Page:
With the ma we reach the theoretical heart of Isozaki’s historical and architectural investigation. It is a category in which he has had a lifelong interest, having designed a Paris exhibition on the topic in 1978. It was an exhibition he was characteristically unwilling to repeat in Japan itself for some twenty-five years in the apprehension that it would give aid and comfort to a nativism or Japan-ness to which he was opposed and against which this whole book is an argument. Still, the ma is clearly enough itself (literally) one of those ‘ancient Japanese phonemes’ which has no Western equivalent and which must therefore argue for the existence of precisely that East/West gap on which the various culturalisms thrive. Indeed, we can ourselves only convey it negatively: thus, it is not nothingness, but it is not something either. Can the notion of relationality which has everywhere in the West begun to supplant the old Aristotelian conceptions of substance be of any use here? Yet relationality scarcely conveys the negative or destructive component of the ma, for Isozaki at least partly associated with ruins and rubble.[*] The ma also designates for him a primordial unity of time and space which we can only mystically approximate. He himself borrows a dictionary entry: ma ‘originally means the space in between things that exist next to each other; then comes to mean an interstice between things – chasm; later, a room as a space physically defined by columns and/or byobu screens; in a temporal context, the time of rest or pause in phenomena occurring one after another’.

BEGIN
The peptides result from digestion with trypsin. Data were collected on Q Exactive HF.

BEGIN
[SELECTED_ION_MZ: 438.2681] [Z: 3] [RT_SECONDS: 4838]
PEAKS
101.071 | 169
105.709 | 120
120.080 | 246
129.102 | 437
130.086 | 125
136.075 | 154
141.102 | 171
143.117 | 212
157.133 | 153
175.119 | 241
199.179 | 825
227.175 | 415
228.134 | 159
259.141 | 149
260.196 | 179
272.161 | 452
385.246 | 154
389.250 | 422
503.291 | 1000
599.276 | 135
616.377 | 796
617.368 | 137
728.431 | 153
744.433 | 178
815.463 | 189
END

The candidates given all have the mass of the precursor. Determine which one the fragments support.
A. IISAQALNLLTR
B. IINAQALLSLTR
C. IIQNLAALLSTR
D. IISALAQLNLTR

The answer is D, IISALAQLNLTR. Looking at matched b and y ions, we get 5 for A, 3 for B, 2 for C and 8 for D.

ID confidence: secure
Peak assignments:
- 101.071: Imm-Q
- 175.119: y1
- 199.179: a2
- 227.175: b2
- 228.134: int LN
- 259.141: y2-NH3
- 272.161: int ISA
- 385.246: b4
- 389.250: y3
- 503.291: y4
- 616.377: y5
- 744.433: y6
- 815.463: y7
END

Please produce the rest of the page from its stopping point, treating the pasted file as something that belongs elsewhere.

The category of the ma then echoes an archaic or sacred concept, namely that of the niwa or empty bounded space which awaits the visitation of the gods: a profoundly ambiguous place which can either mean Entzauberung – the death or disappearance of the divine or of meaning – or the promise of its reappearance (a promise never invalidated by its turning out to be a broken one). In this, the ma would not so much fall into that range of contemporary appeals to the mythic (from Beuys and Pasolini on down), nor betray a filiation with some Heideggerian or etymological return to primordial social experience. Rather, it could also count as one of those moments in which the groping for new concepts and new categories of a historically original experience of spatiality in late capitalism, in globalisation and postmodernity, intersects with a form from the past and recognises in it a possible response to its own new needs and urgencies. The new category must still be marked with otherness, since we do not really have it yet concretely; it remains part of a utopian language of which we glimpse only the external face of its articulations and expressiveness. But that otherness is no longer national, cultural, racial or ethnic; for in globalisation Japan no longer exists in the old national or culturalist way.

[*] Even though by now the latter have become the negation of the negation: ‘Calling scenes of ruins to mind has itself faded, the very act becoming a sort of ruin in itself.’